Wants vs Needs: How to Teach Your Kids … Squirrel!

“But I really want the squirrel!” There was no budging my parents though.

On our first family trip (that I can remember), we were wrapping up a visit to Hogle Zoo in Salt Lake City, Utah. We’d ridden the elephant, seen all the animals, and hit the hard-to-miss gift shop on our way out to the car. As I wandered through the store, my eyes landed on a stuffed gray squirrel holding a nut. It was love at first sight. At seven, I couldn’t conceive of ever wanting anything more. But my parents told me I had a choice. They would buy me the squirrel, or we could go to Lagoon, an amusement park. I hated having to choose between those options! Why couldn’t I have both?

Now, in hindsight, I understand that my parents didn’t really want to stop at another tourist attraction. And the price of the squirrel was certainly not equivalent to the cost of admission to Lagoon. I don’t blame them for jumping at the chance to skip another day of herding cats — sorry, kids — around an amusement park. As an adult, I recognize this life-changing choice (OK, not really) offered an important lesson about tradeoffs.

In a world often obsessed with instant gratification, it’s clear that parents owe kids early (and frequent) lessons on understanding and practicing tradeoffs. You know, things like a family not buying a lot of Christmas gifts so they can go on a big summer vacation. Or maybe it’s parents asking their kids to choose only one summer sport to leave enough money to play another one in the fall. That said, with some thoughtful planning, these lessons don’t need to be painful or embarrassing. Here are three strategies you can use to help your kids navigate this tricky financial territory and gain a better understanding of how to balance their wants and needs.

1. Keep it about things that matter to kids.

I sometimes hear parents explain spending decisions in terms of their salary or the mortgage or a car payment. Let’s be clear. At some point, your kids will need to understand those kinds of financial tradeoffs. But when they’re young, talking about numbers in the hundreds of thousands or even the tens of thousands won’t register.

Talk about terms and figures relevant to kids. Think of the cost of a toy or a trip to the movie theater and tie it back to doing a chore or other responsibility. Try to avoid the trap of talking in terms of how many hours you needed to work to pay for that item, since for many children their sense of time can be a bit warped. (It really isn’t forever until their birthday.) Make sure to connect the choice and the options to the actions and behavior of your kids, in the moment, if possible. But keep the next strategy in mind.

2. Choose the situation carefully.

Your big, annual family trip may not be the best time for a lesson. Of course, when opportunities appear, don’t shy away from helping your kids practice weighing tradeoffs. But when I see parents arguing with their children in a store with the rest of the family watching and waiting, it makes me wonder. Should the lesson always take priority? Nope. Instead, use this question as a quick test:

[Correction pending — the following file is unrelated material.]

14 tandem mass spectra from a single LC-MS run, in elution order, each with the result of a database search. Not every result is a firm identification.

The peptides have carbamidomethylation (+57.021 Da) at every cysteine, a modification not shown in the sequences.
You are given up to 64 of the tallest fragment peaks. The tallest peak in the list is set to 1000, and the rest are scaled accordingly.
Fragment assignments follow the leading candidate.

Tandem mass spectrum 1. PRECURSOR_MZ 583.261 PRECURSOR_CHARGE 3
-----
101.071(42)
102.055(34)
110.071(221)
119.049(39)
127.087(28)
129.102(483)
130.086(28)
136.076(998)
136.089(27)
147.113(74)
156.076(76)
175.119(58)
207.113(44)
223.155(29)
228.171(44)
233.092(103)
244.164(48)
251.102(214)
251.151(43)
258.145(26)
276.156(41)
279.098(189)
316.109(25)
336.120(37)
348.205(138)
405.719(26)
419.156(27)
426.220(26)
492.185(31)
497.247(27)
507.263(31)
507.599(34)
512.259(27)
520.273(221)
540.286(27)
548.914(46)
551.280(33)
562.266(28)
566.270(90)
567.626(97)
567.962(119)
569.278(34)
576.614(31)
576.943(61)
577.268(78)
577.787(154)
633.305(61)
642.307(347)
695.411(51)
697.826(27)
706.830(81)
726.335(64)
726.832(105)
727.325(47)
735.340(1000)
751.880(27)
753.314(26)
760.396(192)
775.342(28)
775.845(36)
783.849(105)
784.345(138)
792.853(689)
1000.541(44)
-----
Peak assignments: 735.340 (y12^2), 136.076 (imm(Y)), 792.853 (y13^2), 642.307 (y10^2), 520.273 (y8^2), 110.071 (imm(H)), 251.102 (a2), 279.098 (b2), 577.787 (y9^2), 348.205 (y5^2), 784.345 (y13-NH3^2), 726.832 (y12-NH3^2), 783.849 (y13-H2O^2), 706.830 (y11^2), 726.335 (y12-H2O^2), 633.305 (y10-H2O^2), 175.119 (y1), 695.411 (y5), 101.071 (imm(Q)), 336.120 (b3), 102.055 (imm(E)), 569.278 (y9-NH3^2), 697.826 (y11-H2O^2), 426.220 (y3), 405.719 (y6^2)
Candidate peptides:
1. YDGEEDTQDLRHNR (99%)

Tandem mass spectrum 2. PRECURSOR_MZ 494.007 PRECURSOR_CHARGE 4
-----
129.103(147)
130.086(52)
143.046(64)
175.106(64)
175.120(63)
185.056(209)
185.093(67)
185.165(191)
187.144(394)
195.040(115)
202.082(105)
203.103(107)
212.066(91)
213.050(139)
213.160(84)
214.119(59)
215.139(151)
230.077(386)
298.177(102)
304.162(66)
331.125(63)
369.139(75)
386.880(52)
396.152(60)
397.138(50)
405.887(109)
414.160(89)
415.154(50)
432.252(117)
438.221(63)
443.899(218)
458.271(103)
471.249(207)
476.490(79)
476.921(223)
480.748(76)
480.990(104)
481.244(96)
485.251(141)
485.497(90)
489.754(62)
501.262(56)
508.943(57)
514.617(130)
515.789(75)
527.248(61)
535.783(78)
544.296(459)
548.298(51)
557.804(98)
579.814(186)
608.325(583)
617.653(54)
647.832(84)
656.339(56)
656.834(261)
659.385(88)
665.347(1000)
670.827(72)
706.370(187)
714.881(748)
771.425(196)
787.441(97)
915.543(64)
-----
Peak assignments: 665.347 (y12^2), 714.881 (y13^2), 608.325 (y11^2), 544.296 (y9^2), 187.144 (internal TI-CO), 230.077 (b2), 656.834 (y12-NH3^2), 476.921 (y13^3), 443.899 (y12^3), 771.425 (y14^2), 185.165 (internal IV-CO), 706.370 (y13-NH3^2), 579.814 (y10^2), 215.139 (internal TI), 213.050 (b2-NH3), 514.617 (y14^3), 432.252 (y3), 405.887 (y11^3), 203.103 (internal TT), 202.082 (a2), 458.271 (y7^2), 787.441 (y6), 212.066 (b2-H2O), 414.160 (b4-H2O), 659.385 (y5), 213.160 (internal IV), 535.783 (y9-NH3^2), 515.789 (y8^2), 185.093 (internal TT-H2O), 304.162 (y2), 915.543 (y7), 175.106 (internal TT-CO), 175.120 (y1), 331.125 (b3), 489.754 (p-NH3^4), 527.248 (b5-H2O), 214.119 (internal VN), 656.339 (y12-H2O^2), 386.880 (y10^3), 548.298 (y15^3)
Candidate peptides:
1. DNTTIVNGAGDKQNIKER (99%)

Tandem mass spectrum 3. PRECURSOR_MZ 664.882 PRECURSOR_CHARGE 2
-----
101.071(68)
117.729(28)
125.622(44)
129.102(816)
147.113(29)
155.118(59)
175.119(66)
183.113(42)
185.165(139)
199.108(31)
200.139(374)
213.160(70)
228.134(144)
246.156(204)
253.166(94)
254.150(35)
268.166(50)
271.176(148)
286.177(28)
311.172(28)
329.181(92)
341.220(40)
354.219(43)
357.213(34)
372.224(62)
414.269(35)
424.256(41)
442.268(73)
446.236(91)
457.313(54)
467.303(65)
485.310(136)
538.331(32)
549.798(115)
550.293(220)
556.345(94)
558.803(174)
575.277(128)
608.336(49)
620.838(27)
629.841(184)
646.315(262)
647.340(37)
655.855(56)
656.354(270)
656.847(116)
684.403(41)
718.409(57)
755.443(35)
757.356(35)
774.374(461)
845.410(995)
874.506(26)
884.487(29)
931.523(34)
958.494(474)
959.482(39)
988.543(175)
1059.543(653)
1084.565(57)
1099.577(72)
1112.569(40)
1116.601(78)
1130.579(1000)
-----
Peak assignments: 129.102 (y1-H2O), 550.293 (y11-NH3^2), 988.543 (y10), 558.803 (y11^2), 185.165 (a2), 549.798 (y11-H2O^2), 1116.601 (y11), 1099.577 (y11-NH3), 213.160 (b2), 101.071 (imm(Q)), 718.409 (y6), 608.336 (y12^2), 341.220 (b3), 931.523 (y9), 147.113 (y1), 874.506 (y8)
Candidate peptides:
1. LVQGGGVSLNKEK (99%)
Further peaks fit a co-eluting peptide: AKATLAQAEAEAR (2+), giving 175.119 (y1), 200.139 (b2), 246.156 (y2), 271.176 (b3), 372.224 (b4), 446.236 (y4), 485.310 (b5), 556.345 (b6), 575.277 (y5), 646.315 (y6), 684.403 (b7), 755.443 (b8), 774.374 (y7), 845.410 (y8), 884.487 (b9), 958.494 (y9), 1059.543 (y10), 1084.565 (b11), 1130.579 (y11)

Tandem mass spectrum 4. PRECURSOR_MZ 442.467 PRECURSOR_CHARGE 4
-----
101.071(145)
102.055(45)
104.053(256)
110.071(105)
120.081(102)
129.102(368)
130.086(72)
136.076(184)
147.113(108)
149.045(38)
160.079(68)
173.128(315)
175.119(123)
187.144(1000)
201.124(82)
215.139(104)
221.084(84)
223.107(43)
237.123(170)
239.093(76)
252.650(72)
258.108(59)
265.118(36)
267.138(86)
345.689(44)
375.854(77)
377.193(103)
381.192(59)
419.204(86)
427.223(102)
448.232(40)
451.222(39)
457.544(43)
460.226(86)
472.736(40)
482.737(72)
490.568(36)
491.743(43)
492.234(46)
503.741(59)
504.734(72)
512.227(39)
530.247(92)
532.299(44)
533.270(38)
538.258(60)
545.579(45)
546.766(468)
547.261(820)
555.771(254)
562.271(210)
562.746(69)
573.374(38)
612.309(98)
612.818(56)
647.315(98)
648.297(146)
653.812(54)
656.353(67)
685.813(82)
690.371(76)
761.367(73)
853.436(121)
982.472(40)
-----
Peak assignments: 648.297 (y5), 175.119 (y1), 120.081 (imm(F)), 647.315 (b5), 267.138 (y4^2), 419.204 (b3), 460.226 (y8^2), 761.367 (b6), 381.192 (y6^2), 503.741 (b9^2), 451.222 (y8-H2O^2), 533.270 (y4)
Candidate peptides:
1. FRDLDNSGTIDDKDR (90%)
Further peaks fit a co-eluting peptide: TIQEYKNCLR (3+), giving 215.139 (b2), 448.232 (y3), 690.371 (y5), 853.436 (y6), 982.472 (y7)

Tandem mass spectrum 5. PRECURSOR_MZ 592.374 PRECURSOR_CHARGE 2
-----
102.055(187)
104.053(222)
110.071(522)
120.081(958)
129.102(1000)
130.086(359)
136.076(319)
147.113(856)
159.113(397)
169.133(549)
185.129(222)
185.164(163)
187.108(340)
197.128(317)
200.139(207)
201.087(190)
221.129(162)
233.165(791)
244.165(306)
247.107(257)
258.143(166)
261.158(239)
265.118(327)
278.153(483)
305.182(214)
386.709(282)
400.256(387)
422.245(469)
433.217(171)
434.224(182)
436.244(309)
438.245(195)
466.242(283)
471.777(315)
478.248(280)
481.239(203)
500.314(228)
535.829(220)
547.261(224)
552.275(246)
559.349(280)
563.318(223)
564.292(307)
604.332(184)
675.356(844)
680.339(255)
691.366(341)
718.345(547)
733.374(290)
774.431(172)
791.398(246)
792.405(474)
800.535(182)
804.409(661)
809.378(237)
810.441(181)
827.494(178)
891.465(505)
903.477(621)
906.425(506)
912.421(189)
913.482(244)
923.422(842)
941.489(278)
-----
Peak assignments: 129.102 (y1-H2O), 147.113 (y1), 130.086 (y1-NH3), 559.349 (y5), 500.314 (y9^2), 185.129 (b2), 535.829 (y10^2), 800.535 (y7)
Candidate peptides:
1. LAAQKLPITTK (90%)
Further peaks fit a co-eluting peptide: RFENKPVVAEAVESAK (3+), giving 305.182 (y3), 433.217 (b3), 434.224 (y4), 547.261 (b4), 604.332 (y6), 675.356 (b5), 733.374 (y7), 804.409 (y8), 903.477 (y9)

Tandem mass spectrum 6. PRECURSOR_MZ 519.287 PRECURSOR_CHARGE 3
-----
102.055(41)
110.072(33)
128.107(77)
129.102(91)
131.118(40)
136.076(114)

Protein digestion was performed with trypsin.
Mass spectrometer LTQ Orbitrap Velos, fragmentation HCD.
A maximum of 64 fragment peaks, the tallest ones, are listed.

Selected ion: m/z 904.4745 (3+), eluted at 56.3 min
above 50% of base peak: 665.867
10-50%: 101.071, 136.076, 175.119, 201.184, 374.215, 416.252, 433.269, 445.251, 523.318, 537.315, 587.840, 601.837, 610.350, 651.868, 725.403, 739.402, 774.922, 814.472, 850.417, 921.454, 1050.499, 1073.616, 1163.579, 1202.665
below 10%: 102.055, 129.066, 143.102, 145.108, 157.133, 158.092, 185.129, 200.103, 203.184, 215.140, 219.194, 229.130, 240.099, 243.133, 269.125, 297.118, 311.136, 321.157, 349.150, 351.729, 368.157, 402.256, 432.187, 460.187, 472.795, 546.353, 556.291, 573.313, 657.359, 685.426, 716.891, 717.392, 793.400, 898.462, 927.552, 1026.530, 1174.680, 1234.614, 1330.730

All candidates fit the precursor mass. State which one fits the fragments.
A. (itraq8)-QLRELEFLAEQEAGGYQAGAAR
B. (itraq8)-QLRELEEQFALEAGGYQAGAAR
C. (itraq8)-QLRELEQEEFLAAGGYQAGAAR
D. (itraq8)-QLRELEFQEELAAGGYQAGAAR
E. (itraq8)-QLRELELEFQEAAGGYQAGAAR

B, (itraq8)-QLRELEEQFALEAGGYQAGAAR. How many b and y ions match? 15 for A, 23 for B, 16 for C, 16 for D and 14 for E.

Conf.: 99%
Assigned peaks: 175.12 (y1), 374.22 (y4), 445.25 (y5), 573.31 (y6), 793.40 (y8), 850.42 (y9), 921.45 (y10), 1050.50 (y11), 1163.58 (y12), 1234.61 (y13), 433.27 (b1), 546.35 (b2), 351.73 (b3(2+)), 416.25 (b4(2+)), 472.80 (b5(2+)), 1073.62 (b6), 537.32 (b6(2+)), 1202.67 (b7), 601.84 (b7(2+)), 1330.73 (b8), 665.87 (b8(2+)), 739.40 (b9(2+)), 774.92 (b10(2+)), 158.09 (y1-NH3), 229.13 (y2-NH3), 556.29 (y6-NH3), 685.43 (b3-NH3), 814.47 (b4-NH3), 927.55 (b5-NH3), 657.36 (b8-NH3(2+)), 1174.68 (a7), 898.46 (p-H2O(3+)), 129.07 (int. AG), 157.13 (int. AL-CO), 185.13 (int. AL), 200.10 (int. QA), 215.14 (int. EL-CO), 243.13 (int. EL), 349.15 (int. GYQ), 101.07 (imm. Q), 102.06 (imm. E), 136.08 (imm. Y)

Imagine your child responds to your “teaching moment” in a way that means you then need to stop everything and leave the store/event/etc. Does leaving create a memory that will overwhelm any possible benefit of the lesson?

An outburst in the grocery store isn’t a huge deal, but an outburst at your parents’ 50th wedding anniversary? That’s probably something to avoid.

3. Plan to repeat.

Kids are excellent at rationalizing why a new situation is sooooo different from something that happened earlier. You need to plan on repeating these lessons over time and maybe even in similar situations. For example, your kids may need multiple lessons on the tradeoffs between things and experiences. It may not involve a squirrel and Lagoon, but it will probably start small with something like a treat at the grocery store many times, or something bigger (and better) another time. Also, your kids may need to practice their new financial ninja skills in different settings. What worked great during your weekly trip to the grocery store may need a refresher when you take the kids to the movies.

Think about how it feels to weigh a decision in the heat of the moment. Some decisions can happen when you have the time and space to think them through. For instance, you’ll probably never need to buy a car right now. But sometimes your kids will have to make a decision that feels pressured, like when they’re with a group of friends and “everyone is doing it.” Whether it’s time or friends or location, your children need your help to prepare them for thinking through the tradeoffs, even when it seems like they must act immediately!

At this point though, I have a confession to make: I still have the squirrel.

I know you’re probably thinking, “Wait a minute. Don’t you regret the tradeoff? Why did you tell this story?” Well, I did regret the decision for a little bit. I wouldn’t be human if I didn’t, but a few years later, I eventually made it to Lagoon, and yes, I had a wonderful experience. That said, even after all this time, I still remember standing in the store at Hogle Zoo, convinced I couldn’t leave the squirrel behind. The memory and the lesson stuck. So even though I know it sounds a little crazy, I hope all your kids end up with their own “squirrel” story to tell.


  • This article was very engaging!

    • Thank you Latonya!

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